The suspect in New Jersey also sent a photo of his ex-girlfriend wearing parts of a Nazi uniform to her employer. Prosecutors accused Michael V. Zaremski of forcing his girlfriend to pose for a photograph wearing Nazi paraphernalia. CreditCreditThe New Jersey Herald The police in a small New Jersey town called a 25-year-old man into their headquarters in June after they began investigating a report that he had sent a photo of his ex-girlfriend wearing parts of a Nazi uniform to her employer, officials said. After he arrived, the police said they discovered that the man, Michael V. Zaremski, was carrying a loaded handgun in his jacket. Concerned, officers were sent that same day to search his home, where they found a cache of assault-style rifles, ammunition and a trove of white-supremacist paraphernalia, literature and images, officials said. Mr. Zaremski was arrested by the Franklin Borough police and eventually indicted on 39 separate criminal counts in August, according to the Sussex County prosecutor’s office. His case, the second involving stockpiled weapons and Nazi paraphernalia in Sussex in two months, highlighted how a resurgent white supremacist threat associated with violent and deadly incidents has taken root in communities across the United States.“Every county in the country has to be concerned about this — every jurisdiction,” said Greg Mueller, an assistant prosecutor in Sussex County. Mr. Zaremski was being held in the Sussex County jail without bail. If convicted of all charges — which include harassment of his ex-girlfriend and multiple counts of illegally possessing firearms and unlawfully manufacturing them — he faces up to 179 years in prison, the police said. (…) The woman’s bosses, who were not identified, were Jewish, which led prosecutors to bring the bias intimidation charges.“That act of sending a photograph to an employer that was known to be of a Jewish heritage and descent — our allegation is that was designed to be a threat,” Mr. Mueller said. The police investigating the case found a massive amount of material related to white supremacist ideologies — much of it anti-Semitic in nature — on Mr. Zaremski’s phone and computer, Mr. Mueller said. Investigators believed that Mr. Zaremski came to harbor white nationalist views, and that his beliefs were shaped by social media. They were still examining specific communities that he may have engaged with.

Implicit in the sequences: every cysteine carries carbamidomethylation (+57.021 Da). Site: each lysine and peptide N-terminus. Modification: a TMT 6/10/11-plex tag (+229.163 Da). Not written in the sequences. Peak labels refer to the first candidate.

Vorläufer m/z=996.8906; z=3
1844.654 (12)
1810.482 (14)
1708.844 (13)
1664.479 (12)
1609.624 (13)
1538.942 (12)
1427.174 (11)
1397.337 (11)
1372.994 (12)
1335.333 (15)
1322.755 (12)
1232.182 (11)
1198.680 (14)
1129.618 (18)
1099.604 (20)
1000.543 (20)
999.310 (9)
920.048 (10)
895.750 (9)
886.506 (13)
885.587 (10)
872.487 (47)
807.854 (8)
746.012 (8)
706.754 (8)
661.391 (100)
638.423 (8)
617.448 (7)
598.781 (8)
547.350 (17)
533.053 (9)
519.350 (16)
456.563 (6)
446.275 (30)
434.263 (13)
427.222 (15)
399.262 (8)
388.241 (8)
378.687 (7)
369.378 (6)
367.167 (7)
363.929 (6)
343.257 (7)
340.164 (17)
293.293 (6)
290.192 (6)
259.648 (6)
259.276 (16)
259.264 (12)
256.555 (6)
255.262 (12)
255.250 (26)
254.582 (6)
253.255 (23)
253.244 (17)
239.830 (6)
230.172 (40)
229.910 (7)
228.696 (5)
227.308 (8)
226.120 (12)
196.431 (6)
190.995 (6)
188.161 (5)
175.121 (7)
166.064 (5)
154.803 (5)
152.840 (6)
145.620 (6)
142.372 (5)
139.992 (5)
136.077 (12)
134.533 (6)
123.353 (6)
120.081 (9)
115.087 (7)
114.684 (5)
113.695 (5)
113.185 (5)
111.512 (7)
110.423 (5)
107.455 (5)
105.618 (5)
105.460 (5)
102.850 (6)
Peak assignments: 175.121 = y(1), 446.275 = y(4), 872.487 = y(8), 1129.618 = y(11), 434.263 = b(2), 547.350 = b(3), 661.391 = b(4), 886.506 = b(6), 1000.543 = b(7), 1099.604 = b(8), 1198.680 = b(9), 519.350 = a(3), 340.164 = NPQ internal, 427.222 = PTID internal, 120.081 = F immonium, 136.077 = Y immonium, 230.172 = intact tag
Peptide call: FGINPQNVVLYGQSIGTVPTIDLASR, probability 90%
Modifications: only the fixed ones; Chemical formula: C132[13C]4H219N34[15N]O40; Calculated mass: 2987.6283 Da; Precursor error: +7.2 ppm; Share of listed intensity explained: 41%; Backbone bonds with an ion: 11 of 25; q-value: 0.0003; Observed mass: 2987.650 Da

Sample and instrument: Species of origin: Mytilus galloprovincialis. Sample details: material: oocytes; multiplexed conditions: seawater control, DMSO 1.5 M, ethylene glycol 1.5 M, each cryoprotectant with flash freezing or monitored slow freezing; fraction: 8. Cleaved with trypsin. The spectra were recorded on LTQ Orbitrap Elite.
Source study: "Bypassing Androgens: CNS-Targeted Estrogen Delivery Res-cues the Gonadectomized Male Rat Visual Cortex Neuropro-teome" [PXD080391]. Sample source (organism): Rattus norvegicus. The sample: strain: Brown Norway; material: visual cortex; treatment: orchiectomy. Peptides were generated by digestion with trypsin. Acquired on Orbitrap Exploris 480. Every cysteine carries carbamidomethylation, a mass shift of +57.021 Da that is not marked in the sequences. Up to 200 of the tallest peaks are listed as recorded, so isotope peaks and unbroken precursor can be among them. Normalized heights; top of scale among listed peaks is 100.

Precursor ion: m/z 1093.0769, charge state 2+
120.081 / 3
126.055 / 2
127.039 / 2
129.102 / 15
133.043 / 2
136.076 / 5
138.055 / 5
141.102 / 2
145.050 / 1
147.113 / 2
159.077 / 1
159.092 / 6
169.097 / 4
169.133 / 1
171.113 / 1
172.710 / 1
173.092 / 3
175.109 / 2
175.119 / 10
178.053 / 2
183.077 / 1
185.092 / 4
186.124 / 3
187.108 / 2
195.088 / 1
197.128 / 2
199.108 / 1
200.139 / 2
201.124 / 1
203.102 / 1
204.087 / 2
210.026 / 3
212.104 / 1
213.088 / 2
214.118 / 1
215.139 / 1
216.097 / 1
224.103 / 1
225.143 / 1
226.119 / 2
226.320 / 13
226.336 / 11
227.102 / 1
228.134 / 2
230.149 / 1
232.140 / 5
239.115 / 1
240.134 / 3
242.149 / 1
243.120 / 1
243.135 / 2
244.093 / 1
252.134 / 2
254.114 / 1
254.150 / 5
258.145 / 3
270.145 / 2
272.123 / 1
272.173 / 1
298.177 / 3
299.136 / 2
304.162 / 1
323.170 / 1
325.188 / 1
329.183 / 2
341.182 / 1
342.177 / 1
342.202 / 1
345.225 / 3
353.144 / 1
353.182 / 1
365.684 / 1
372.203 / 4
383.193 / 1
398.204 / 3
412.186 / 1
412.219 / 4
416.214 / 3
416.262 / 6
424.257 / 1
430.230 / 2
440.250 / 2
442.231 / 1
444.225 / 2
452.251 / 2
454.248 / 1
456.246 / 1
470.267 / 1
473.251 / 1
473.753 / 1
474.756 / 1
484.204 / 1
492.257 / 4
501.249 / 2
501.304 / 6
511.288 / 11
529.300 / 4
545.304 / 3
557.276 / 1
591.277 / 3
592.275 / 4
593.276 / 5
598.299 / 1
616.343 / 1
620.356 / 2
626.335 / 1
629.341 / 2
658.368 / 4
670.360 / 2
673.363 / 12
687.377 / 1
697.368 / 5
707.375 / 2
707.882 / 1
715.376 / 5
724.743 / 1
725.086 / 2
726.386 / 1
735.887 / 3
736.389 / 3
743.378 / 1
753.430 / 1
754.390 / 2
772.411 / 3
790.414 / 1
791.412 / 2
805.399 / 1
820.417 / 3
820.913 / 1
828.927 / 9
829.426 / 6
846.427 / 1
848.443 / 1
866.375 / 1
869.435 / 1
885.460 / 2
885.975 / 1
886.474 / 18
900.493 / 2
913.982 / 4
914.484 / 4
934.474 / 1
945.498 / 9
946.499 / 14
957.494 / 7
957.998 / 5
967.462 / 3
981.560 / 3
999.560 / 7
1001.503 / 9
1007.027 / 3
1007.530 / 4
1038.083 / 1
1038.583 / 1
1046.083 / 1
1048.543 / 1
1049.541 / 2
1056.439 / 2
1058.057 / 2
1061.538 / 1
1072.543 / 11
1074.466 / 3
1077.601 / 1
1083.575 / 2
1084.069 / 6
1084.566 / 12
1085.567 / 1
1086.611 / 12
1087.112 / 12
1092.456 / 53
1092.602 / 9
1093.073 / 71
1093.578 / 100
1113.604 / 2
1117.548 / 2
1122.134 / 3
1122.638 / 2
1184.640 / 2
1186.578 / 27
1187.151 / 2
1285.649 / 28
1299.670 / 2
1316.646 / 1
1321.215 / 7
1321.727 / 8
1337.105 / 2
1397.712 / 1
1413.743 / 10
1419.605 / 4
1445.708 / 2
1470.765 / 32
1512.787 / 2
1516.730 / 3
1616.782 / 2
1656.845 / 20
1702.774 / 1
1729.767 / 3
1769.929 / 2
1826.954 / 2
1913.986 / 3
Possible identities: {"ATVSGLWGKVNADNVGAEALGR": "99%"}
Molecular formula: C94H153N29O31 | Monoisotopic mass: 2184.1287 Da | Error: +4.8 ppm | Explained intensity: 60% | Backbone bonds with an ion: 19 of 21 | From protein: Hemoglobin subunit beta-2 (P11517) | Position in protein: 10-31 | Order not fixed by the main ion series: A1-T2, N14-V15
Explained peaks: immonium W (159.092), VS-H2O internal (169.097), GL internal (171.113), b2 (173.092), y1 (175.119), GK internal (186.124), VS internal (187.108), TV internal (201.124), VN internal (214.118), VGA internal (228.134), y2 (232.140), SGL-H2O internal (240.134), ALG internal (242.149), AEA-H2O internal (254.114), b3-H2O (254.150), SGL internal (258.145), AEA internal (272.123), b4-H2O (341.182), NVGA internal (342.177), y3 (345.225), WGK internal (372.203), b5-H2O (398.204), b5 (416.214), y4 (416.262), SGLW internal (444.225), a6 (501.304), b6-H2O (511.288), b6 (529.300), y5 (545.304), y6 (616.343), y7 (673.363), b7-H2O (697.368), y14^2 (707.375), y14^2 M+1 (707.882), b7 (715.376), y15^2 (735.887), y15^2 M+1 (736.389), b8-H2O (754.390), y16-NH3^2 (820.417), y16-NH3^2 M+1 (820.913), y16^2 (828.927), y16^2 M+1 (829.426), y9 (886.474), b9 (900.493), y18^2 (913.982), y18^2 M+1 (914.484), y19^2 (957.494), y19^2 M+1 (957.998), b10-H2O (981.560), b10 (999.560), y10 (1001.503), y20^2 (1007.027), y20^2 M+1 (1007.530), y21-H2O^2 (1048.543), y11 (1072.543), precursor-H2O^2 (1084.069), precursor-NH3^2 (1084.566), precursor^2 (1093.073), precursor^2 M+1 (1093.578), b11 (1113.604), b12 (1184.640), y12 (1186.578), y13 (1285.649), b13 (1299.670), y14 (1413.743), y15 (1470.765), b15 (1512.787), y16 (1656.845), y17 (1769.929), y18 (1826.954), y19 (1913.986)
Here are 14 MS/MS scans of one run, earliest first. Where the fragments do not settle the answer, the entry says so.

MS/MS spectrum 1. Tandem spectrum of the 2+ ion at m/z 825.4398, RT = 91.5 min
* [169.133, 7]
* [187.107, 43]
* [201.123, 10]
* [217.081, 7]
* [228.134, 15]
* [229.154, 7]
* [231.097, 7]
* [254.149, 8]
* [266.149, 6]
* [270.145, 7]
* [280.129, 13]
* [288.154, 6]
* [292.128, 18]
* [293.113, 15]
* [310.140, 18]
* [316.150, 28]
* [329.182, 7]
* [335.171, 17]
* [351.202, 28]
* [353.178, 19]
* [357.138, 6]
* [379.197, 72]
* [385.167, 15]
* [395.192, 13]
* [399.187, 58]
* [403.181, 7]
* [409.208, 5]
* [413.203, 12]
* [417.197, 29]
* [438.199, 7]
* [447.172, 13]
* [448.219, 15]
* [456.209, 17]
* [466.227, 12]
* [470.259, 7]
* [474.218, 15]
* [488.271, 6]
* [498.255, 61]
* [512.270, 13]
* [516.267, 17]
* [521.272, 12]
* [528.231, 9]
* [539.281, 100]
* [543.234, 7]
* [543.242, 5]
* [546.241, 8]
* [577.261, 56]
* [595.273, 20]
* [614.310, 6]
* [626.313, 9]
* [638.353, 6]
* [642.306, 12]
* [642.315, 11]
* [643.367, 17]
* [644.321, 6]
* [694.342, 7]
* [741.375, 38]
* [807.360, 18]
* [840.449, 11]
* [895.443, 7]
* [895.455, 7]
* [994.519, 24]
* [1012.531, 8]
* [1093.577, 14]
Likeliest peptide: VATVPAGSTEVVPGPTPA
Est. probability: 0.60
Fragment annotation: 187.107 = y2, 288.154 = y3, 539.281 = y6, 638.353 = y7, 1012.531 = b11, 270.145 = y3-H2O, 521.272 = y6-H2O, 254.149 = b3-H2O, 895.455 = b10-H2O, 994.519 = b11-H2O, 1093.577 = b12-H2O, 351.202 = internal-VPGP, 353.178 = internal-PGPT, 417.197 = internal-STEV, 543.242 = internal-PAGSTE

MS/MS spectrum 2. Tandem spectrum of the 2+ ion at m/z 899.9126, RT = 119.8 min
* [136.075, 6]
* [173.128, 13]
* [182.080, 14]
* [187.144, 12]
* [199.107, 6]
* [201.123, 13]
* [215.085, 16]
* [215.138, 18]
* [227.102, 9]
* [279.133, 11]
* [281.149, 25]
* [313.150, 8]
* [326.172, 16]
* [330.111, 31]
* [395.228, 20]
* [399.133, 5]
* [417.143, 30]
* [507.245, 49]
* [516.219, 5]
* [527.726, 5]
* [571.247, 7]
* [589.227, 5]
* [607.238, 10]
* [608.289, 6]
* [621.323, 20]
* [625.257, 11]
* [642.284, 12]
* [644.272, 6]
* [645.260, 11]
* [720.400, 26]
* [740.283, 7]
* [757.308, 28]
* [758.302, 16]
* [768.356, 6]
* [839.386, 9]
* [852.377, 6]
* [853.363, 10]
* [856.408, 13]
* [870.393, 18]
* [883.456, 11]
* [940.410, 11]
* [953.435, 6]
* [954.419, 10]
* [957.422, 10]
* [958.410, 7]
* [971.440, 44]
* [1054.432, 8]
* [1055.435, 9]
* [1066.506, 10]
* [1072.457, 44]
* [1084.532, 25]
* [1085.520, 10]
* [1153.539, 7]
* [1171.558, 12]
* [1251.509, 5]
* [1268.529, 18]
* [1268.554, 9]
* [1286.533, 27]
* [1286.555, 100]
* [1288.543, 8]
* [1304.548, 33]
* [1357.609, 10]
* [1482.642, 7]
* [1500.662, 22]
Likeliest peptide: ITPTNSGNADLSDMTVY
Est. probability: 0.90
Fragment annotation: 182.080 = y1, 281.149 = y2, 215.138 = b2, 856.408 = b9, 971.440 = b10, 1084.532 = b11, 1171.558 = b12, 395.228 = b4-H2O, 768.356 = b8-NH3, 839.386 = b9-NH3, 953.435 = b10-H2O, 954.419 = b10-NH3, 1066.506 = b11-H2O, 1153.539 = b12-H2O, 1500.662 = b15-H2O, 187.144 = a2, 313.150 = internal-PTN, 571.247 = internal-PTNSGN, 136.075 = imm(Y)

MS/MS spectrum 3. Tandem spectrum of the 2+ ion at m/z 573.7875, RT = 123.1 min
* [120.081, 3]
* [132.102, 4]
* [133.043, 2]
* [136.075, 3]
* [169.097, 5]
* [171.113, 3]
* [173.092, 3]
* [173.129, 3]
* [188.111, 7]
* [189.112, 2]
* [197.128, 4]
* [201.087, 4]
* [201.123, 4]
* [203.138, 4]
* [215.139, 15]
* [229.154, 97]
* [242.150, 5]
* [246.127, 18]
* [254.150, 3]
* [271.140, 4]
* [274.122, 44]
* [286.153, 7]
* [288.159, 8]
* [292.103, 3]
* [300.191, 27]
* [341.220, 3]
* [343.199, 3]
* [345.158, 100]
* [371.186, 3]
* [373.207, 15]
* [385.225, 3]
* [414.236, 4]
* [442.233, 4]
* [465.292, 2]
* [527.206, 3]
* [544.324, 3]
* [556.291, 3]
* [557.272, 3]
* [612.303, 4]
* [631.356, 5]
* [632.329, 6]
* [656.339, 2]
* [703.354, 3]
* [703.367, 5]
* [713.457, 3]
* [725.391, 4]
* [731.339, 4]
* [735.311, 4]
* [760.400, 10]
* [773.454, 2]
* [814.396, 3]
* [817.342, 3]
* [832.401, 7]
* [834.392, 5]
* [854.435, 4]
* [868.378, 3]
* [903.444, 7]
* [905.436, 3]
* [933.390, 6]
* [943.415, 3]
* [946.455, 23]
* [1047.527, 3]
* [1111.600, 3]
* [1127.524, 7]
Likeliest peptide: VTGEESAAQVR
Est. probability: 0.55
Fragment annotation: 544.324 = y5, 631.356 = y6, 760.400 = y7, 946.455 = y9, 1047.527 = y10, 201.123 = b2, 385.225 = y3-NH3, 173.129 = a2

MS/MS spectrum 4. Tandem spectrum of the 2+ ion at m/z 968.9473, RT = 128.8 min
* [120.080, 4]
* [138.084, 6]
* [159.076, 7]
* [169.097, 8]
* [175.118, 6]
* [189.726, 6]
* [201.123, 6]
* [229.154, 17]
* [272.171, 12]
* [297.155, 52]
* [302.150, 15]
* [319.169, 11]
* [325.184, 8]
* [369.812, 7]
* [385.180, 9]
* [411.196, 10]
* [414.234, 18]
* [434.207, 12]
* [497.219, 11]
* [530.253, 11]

Man With White Supremacist Material and Weapons Is Arrested, Police Say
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